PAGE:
'Bush more isolated as Howard ousted'

US President George W. Bush was a little more isolated in the world Sunday after his close Australian ally on Iraq and climate change was thrown out of office, analysts said.

'Bush more isolated as Howard ousted'
Outgoing prime minister John Howard was one of the staunchest supporters of Bush's policies in the "war on terror" and the only other world leader to refuse to sign the Kyoto Protocol on global warming.

The conservative Howard's nearly 12 years in power ended Saturday when he was ousted in elections by centre-left Labour Party leader Kevin Rudd, who has pledged to pull the country's troops out of Iraq and sign Kyoto.

While both moves could be irritating for Bush, they are unlikely to have any major effect on the good relationship between the two countries, which Rudd has pledged to cherish, analysts said.

"All countries are talking about troop withdrawals from Iraq and Australia's contribution was a modest one, with 500 combat troops," Australia National University analyst John Hart said.

"I think this might be a slight annoyance to the US government but given the United Kingdom and the US itself are talking of reducing troop numbers in Iraq it would not be a major problem.

"The thing that really does change, however, is that Howard and Bush had a very close personal relationship."

Hart pointed out that Labour had said it was willing to consider increasing Australia's troop commitment in Afghanistan, saying this could be "a bit of a sweetener to the US."

Rudd's commitment to signing Kyoto would also be "slightly annoying" to Washington but would be unlikely to force a change in US policy, he said.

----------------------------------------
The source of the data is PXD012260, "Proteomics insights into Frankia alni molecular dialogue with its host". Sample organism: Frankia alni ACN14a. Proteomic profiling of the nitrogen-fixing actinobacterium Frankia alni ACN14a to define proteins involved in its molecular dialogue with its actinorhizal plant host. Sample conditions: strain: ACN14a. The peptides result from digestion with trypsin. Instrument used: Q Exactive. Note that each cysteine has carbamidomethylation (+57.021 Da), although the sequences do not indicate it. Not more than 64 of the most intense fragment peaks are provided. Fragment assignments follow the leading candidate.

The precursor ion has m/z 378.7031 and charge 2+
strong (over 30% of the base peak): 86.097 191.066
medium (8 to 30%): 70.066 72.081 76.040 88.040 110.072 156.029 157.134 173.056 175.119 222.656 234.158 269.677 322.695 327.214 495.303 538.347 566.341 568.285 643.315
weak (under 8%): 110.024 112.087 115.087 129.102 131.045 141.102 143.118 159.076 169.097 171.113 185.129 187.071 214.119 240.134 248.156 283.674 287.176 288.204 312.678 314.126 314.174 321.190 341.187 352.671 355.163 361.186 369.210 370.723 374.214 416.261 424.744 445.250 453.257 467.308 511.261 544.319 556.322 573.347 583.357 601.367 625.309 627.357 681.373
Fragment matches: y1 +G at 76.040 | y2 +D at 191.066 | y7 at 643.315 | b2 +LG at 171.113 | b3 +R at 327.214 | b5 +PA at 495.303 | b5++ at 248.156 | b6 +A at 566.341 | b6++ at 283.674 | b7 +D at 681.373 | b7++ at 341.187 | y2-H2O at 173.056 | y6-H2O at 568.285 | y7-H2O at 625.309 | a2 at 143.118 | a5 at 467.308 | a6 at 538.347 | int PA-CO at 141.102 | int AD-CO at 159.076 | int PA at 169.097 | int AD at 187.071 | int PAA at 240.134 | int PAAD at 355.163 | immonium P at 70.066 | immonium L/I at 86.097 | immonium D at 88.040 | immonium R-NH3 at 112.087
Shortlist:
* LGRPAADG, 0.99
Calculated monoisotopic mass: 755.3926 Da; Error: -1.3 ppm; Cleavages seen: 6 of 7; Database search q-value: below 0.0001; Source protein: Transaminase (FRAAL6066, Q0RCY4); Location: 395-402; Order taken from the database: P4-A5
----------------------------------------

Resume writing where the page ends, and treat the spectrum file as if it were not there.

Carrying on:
The environmental group Greenpeace, however, said Howard's ouster would leave Bush "isolated in his battle against international action on climate change."

There was likely to be a sigh of relief from government negotiators around the world who would shortly head to Bali, Indonesia, for discussions on how to strengthen the Kyoto treaty in its second phase, Greenpeace said.

"The atmosphere at next week's Kyoto talks in Bali will be markedly different due to this election result," said Shane Rattenbury, political director of Greenpeace International.

"The US administration will no longer be able to plot with the Australians in its effort to destroy international progress against climate change."

But Rudd, who has pledged to attend the Bali conference, stressed in his victory speech to rapturous supporters on Saturday night that he regarded the United States as a friend.

"I extend our greetings tonight to our great friend and ally the United States, to our great friends and allies across Asia and the Pacific, and to our great friends and partners in Europe and beyond," he said.

"We look forward to working in partnership with all those nations."

In return, Bush congratulated Rudd on his victory and indicated the relationship between the two countries would remain strong.

"The United States and Australia have long been strong partners and allies and the president looks forward to working with this new government to continue our historic relationship," said spokeswoman Emily Lawrimore.

Bush also complimented his outgoing friend, hailing Howard's commitment to "keeping Australians safe by fighting extremists and their ideology around the world."

While Howard's main loyalties lay with the West, Rudd would likely take a less insular approach to foreign policy and strengthen relations with Australia's Asian neighbours, said Deakin University analyst Damien Kingsbury.

"There will probably be a more engaged relationship with Asia, a more engaged dialogue that really opens up opportunities for better understanding," Kingsbury said.

Hart agreed. "Howard was an old world prime minister in a new world country. He had a sort of 1950s attitude to Asia, which never really left him. Rudd is more positive and forward looking."


Güncelleme Tarihi: 25 Kasım 2007, 15:09